Standing out from competitors

Most glazing companies carry out replacement and installation. However, if you’re looking to specialise, your glazing company could focus on a specific sector like hotels or shops.

Restoration work for listed buildings such as churches and historical structures could be another avenue for glazers if you’re searching for something a little different. Remember you’ll need to make sure there’s enough work in your local area, so research before settling on any niche.

  • Glazier businesses that offer an emergency service are likely to succeed
  • Glazing companies with great word-of-mouth referrals are also easier to market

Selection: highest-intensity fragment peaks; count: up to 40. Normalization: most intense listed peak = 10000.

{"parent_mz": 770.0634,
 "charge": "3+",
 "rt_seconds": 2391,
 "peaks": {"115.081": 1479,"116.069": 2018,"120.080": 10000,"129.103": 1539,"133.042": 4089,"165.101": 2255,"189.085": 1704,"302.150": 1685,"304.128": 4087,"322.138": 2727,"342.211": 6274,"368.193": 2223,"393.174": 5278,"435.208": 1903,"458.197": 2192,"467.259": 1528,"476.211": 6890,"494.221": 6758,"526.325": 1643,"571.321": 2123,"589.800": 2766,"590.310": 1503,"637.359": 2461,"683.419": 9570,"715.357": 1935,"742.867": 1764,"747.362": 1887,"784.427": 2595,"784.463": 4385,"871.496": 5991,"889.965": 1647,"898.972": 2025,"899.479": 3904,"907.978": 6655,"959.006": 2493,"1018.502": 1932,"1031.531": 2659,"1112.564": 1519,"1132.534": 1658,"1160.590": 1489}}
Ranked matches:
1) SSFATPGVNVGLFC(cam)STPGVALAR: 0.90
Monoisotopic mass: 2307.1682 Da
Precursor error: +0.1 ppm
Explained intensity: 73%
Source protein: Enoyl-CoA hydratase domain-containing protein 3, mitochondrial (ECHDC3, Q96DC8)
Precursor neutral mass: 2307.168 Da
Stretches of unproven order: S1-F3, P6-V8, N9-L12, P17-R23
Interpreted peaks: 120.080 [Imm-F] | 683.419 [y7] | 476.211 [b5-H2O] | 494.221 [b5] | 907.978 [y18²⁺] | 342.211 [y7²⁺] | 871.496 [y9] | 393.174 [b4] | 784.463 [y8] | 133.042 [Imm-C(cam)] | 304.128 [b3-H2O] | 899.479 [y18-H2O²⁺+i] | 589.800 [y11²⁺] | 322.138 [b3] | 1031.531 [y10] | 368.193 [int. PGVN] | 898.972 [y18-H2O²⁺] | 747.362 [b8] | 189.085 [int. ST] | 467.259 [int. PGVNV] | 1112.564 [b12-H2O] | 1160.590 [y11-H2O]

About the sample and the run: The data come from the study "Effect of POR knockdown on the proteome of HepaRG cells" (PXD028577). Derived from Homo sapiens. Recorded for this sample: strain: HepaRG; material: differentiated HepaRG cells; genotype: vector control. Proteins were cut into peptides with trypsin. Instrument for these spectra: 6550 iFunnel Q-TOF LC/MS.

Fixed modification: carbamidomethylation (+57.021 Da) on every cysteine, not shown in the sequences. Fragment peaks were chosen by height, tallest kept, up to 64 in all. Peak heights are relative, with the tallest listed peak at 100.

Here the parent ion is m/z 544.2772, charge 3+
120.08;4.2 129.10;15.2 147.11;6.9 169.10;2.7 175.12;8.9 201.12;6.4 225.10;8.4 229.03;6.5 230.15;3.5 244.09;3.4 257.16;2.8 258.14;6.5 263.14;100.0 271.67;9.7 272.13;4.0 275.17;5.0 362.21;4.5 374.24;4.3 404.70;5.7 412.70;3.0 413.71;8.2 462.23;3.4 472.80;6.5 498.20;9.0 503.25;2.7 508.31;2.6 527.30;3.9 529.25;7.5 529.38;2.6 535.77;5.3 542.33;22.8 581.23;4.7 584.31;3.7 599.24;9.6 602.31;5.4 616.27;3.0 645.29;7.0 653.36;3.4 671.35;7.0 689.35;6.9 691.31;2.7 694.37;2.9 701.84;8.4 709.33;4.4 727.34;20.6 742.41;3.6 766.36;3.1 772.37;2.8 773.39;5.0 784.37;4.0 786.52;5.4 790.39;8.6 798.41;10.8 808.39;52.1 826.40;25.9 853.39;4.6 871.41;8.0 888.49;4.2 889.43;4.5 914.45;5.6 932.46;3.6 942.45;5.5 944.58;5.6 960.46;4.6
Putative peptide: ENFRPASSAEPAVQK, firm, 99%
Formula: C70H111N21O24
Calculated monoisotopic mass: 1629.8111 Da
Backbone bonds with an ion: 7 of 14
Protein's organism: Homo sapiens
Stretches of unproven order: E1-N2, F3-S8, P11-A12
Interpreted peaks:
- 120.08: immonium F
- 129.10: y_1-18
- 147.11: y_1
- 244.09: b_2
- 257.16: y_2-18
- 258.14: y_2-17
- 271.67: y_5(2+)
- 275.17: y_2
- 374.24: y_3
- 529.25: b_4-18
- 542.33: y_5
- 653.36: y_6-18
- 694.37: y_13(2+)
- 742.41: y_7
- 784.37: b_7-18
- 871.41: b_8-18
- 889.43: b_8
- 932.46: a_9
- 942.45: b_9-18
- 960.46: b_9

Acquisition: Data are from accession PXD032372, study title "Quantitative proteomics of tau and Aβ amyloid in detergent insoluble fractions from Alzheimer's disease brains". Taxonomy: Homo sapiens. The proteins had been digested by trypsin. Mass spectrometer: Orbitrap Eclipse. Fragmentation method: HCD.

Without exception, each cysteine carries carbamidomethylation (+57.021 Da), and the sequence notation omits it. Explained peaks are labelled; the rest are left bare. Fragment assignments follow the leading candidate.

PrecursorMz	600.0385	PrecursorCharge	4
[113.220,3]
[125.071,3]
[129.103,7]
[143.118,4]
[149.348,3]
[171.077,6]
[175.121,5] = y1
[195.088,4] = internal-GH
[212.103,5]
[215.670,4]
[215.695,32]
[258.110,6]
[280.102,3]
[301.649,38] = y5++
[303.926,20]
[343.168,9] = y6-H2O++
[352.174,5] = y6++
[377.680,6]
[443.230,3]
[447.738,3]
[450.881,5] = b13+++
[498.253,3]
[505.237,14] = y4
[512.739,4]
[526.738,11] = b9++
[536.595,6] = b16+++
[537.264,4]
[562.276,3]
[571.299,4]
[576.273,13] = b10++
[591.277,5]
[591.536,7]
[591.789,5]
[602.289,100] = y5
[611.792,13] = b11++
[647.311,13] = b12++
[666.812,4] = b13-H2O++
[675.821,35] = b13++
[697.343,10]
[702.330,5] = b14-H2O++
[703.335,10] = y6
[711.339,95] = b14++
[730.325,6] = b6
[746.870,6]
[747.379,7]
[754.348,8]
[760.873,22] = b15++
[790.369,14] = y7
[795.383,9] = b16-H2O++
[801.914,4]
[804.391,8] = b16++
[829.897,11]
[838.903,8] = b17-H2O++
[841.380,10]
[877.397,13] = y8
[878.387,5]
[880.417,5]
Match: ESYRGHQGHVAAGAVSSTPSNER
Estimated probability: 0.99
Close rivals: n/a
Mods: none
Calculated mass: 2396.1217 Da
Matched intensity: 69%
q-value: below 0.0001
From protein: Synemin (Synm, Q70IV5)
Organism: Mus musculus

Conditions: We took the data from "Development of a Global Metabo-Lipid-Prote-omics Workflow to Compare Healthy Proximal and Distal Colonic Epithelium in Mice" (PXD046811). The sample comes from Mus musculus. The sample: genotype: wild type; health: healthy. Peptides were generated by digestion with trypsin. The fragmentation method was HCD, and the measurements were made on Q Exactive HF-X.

As we move towards a sustainable future, homeowners also may want to work with greener construction methods. That means offering services with sustainable materials could be a great asset which marks you out.

You could also look at going green as a window fitter. Window recycling schemes are good for the environment and can also save your business money in the long run.

Registering your glass glazier business

Deciding whether to register your business as a sole trader or limited company can be a tricky choice. There is also the option of forming a partnership when you’re setting out.

Consider the long-term plan and whether you’ll be employing a team of tradespeople to help you. This will make your decision easier.

Limited companies can often offer greater legal and financial security. That may work out better if you plan on growing a team with lots of retained contracts.